The data regarding long-term use of UA so far appear to be reassuring. The beneficial effects of ulipristal with low rates of adverse events (headaches, flushes, dizziness) demonstrated in all studies make it an attractive alternative to surgery for women with symptomatic of fibroids. Women close to menopause who wish to avoid surgery or who are high risk for surgery are especially likely to benefit from UA therapy. However, it is likely that the PRMs are not useful for the treatment of very large uteri or fibroids because they cause only a modest decrease in their size.
Luyckx et al51 reported their series of 21 patients who attempted to conceive following ulipristal acetate therapy. Fifteen women (71%) succeeded, totalling 18 pregnancies. Among these 18 pregnancies, 12 resulted in the birth of 13 healthy babies and 6 ended in early miscarriage. No re-growth of fibroids was observed during pregnancy.51 There were no maternal complications related to fibroids during pregnancy and all the babies were healthy. One infant had an ectopic kidney, but it was not linked to the treatment. Most deliveries were performed by caesarean section, either because of previous surgery for uterine fibroids, or in an emergency context for preeclampsia or fetal conditions.51 The data are still insufficient to confirm safety of UA prior to pregnancy and further studies are awaited.
Aromatase inhibitors block peripheral conversion of androgens to estrogens in both ovarian and peripheral tissues. It has been suggested that aromatase expression is increased in fibroid tissue and thus the role for aromatase inhibitors.
A study of 21 women over 35 years of age, with symptomatic uterine fibroids, assessed the effect of 1mg daily anastrozol on the fibroids.52 Average reduction of uterine volume of 9.32%, attaining up to 32%, and reduction of symptoms of uterine fibroids (menstrual volume, duration of menstruation, and dysmenorrhoea) were noted.52
A systematic review evaluated the effectiveness and safety of aromatase inhibitors in women with uterine fibroids. One trial involving 70 participants was included. Significantly fewer women reported hot flushes in the letrozole group than in the GnRH analogue group (0/33 vs 26/27, p<0.05). Use of letrozole reduced fibroid volume by 46% and use of GnRHa by 32% after 12 weeks of treatment – this difference was not significantly different.53 The current evidence is insufficient to recommend the use of aromatase inhibitors for treatment of symptomatic uterine fibroids.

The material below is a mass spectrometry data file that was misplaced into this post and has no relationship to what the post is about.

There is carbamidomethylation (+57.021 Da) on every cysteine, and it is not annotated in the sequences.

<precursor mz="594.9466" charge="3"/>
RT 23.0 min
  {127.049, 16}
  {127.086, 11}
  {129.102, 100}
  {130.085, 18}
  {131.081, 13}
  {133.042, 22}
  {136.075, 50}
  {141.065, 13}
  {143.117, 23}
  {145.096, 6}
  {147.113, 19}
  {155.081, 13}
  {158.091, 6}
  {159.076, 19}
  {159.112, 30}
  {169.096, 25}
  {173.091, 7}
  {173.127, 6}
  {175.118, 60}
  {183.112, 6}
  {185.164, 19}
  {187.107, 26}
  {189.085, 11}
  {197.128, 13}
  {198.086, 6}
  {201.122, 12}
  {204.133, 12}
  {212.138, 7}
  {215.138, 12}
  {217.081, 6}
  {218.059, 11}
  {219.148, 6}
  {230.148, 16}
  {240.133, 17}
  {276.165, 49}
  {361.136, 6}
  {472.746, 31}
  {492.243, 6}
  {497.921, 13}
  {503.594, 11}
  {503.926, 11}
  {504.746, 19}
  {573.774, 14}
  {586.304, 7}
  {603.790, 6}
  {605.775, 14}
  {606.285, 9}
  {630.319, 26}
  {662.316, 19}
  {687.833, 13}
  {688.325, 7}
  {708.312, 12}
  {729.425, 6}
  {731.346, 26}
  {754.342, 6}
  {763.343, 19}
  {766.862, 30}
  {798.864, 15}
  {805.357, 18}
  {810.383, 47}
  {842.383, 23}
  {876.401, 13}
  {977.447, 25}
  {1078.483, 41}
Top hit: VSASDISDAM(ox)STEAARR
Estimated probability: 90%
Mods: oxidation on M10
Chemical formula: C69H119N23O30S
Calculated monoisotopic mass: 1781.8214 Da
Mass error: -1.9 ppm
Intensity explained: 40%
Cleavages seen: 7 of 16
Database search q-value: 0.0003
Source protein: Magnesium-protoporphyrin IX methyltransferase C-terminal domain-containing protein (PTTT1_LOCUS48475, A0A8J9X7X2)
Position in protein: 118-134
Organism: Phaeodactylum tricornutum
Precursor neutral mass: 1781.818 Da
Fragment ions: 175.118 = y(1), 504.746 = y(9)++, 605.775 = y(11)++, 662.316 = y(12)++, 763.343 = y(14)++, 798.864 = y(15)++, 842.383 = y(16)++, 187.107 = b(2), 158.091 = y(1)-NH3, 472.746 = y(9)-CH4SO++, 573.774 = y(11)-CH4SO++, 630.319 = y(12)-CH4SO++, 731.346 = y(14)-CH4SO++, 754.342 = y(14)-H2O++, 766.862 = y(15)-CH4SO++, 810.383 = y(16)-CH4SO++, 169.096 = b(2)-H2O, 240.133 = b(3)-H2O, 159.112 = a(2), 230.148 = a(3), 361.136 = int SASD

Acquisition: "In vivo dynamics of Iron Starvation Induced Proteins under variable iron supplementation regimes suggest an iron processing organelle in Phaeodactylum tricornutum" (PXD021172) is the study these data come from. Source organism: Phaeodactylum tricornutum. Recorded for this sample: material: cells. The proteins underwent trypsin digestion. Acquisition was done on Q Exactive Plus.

Selective oestrogen receptor modulators (SERMs)
Tamoxifen and raloxifene are two SERMs that exert tissue-specific agonist and antagonist effects on oestrogen receptors. Raloxifene is the most studied agent in this group of drugs, mainly in postmenopausal women with fibroids.
A Cochrane systematic review studied the effectiveness and safety of selective oestrogen receptor modulators in women with uterine fibroids.54 Three studies involving 215 participants were included; the trial size varied from 25 to 100 women. The SERM in all cases was raloxifene. In one study, women in both arms received GnRH analogue and comparison interventions included no treatment and placebo. Two of the three studies found a significant benefit from raloxifene, but the third study found no benefit at three- or six-month follow-up. The overall quality of the evidence was low or very low. All three studies mentioned adverse reactions but data were limited.54
There is no consistent evidence from the limited number of studies that SERMs reduce the size of fibroids or improve clinical outcomes.
Other pharmacological treatments
Although danazol and gestrinone appear to be effective in treating some symptoms associated with uterine fibroids, there is no reliable evidence available from large RCTs regarding the benefits and/or harms of the use of these drugs for treating uterine fibroids. A systematic review concluded that current evidence does not support or refute the use of herbal preparations for treatment of uterine fibroids due to insufficient studies with large sample sizes and of high quality.10,55